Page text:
One is always trying to find a balance between a government having the right to get its business through and a protection mechanism that says: "Wait, the government must think again about this". For example, in Westminster the House of Lords voted down tax credits, and the government thought again and changed its mind on it. That is the balance we are trying to strike, between sticking strictly with the principles of the Good Friday Agreement and the genuine power sharing, trust and consensus that we want to build with allowing opposition or non-government parties to start to co-operate and develop a policy agenda that they can take to the electorate, so they can look at times like an alternative government. That is a great way of putting pressure on a government.
For too long in Northern Ireland there have been no political consequences for the failure to deliver on educational under-achievement, health, housing or infrastructure. Even in the recent political crisis nobody was particularly bothered if there was an election, because they knew most of the same people would be back doing the same things. Therefore, there are no political consequences. The Republic, however, could not have got through the last eight or nine years without a sense of collective Cabinet government or the Government acting as, and looking like, one unit, with some very difficult decisions to be made.
We have an arrangement here whereby the Chairman of the Committee of Public Accounts is from the main opposition party, and it brings the Government to task effectively. It is a very powerful brief. Paul Maskey MP said that it works fine. Is there a balance in between the two or any compromise in that regard? I am not saying either one of them works in one way or the other, but when parties are in opposition it is very powerful to have the chair of the Committee of Public Accounts. It certainly holds the Government to account.
Mr. Paul Maskey:
If one's party colleague holds the Department of Finance and Personnel, for example, one cannot be the chair of the Public Accounts Committee. It is the biggest distributor of the budget, so one cannot belong to that party. It must be somebody from another party. However, one can belong to a party where one's colleague has any other Department.
I was chair for four or five years and it was good. It allowed one to get seriously involved in the local politics with regard to scrutiny of the other Departments. Also, I had to get it into my head that I had to leave any political baggage I had at the door, regardless of whether it was a party colleague who held the ministerial post. My ten colleagues on that committee would have made sure I did that. I believe we did it well.
Mr. John McCallister:
Under the model no committee can be chaired by somebody from the same party as the Minister. We currently have a Sinn Féin chair of the finance committee and a Minister for Finance and Personnel from the DUP. The Minister for Health is from the DUP and the committee chair is from Sinn Féin, while the chair of the education committee is from the DUP and the Minister is from Sinn Féin.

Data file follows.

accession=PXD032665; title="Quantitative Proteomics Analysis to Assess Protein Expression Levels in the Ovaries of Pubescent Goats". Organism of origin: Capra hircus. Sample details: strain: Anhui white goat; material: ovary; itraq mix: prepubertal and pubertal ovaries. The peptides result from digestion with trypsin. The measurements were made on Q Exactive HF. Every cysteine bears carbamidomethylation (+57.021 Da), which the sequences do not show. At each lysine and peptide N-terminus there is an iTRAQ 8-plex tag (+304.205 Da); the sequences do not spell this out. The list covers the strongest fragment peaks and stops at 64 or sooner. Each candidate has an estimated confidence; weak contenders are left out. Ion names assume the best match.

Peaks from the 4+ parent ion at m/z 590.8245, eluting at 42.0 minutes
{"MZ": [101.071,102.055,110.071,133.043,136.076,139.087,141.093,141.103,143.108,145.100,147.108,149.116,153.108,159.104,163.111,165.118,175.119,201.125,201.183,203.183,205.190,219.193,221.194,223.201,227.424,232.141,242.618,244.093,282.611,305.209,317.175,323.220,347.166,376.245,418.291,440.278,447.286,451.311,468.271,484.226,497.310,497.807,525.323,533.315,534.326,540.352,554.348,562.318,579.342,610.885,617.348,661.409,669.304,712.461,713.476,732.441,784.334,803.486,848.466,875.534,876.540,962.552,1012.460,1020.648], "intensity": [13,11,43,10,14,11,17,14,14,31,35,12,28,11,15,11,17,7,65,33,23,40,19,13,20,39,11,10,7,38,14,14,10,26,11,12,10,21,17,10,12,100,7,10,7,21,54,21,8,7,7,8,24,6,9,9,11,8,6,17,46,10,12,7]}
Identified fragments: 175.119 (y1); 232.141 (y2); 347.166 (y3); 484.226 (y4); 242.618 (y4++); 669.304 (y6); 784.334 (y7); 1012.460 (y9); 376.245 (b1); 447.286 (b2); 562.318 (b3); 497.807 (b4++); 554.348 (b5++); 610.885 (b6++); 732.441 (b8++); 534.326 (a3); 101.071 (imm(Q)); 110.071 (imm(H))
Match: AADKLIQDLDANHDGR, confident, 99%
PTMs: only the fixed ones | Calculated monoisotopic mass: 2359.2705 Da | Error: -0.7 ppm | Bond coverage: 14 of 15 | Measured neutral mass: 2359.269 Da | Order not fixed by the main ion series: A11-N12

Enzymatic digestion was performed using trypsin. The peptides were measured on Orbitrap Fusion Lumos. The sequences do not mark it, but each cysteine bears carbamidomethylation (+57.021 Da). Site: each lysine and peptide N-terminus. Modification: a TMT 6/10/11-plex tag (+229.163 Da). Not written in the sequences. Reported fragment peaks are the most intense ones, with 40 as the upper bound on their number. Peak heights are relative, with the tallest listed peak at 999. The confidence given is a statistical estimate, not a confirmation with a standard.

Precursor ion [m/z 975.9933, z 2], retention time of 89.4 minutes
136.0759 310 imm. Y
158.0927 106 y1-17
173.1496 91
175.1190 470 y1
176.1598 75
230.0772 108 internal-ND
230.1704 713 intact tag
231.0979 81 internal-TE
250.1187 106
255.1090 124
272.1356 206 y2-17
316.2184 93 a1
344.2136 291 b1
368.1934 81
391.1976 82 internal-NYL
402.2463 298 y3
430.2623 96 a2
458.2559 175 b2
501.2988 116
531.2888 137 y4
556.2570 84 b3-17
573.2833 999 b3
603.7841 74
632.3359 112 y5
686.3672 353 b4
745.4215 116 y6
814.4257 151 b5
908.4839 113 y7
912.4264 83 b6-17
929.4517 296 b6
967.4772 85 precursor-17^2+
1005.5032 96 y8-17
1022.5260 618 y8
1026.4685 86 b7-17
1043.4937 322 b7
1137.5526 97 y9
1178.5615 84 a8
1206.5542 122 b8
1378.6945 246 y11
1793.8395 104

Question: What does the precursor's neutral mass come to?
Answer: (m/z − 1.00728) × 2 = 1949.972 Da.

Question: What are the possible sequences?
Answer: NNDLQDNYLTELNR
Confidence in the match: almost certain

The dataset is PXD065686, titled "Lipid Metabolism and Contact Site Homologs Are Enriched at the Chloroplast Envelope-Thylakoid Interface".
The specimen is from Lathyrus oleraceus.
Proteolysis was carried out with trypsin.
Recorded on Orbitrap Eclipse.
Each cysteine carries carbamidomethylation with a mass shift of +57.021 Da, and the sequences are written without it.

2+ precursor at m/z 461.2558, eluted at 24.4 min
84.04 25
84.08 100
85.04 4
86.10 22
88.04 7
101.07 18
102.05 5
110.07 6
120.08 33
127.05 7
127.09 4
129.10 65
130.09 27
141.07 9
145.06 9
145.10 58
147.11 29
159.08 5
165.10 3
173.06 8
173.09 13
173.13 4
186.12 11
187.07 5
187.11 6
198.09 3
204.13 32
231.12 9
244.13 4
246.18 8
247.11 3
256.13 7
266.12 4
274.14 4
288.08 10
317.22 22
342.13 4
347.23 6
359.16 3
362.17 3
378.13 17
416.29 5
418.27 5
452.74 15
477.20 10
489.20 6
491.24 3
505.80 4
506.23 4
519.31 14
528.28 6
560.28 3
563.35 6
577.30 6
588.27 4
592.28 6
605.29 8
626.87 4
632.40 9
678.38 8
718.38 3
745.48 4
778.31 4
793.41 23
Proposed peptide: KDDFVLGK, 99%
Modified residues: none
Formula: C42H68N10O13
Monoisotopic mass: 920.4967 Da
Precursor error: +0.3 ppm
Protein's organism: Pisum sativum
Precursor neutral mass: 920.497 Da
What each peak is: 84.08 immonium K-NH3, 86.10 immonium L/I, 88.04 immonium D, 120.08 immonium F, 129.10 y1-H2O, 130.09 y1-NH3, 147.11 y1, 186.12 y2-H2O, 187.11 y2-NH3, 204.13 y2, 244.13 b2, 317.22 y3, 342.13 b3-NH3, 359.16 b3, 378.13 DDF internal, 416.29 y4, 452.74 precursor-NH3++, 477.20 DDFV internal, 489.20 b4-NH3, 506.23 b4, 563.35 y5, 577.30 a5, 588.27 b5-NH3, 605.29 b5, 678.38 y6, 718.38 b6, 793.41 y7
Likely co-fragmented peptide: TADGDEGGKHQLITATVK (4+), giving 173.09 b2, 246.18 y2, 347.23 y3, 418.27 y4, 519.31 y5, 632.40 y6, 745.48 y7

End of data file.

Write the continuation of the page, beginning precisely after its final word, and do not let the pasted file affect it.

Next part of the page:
The difference when Paul Maskey was chair is that effectively everyone was in government. Certainly, for most of that time there were four or five parties in government. That meant the parties in the Assembly or in a committee were probably represented in the executive arm of the government. There are 11 members in a committee and a five party coalition meant most of the committee was represented in the Executive. After the 2011 election to the Assembly, 104 of the 108 members were in parties that were linked to the government, so there were very few people in that situation. What the Bill would seek to do is have a limited, smaller number of parties in government, for example, DUP, Sinn Féin and the Alliance Party. That gives a broader pool and one would want to have that additional scrutiny.
The Chairman commented on taking the Government to task. In Dublin, Westminster, Edinburgh and Cardiff that has been a key role, so people can really put a spotlight on what governments are doing. It is seen as a very crucial role. There has been probably not universal support but quite strong support from other parties and academics around that, because they see it more as the norm. There are also the recommendations from the World Bank regarding the best traditions.
Our current situation and Paul's term can be different from if one starts to build other parties in opposition and, indeed, technical groups. That would be one of the committees where they should, and rightly so, shine a light on the activities of the government. It is seen as a key scrutiny role that an opposition must provide.
I thank you for meeting with the committee. The discussion has been very informative. I commend your commitment to the future of the Assembly in initiating the Bill.
I also thank all the parties for the fresh start, as we might call it, and all the people involved in the deliberations. I believe it is a good step forward. The committee's duty is to monitor the implementation of the Good Friday Agreement. The important issue for us is the integrity of that Agreement, which was constructed with a very careful constitutional balance, and that it is maintained.
This has been an excellent contribution. Thank you for taking the time to attend this meeting to put your views forward with this Bill. I thank the members for their questions and the witnesses for their forthright replies. We wish you every success for the future.
We will adjourn until 17 December next.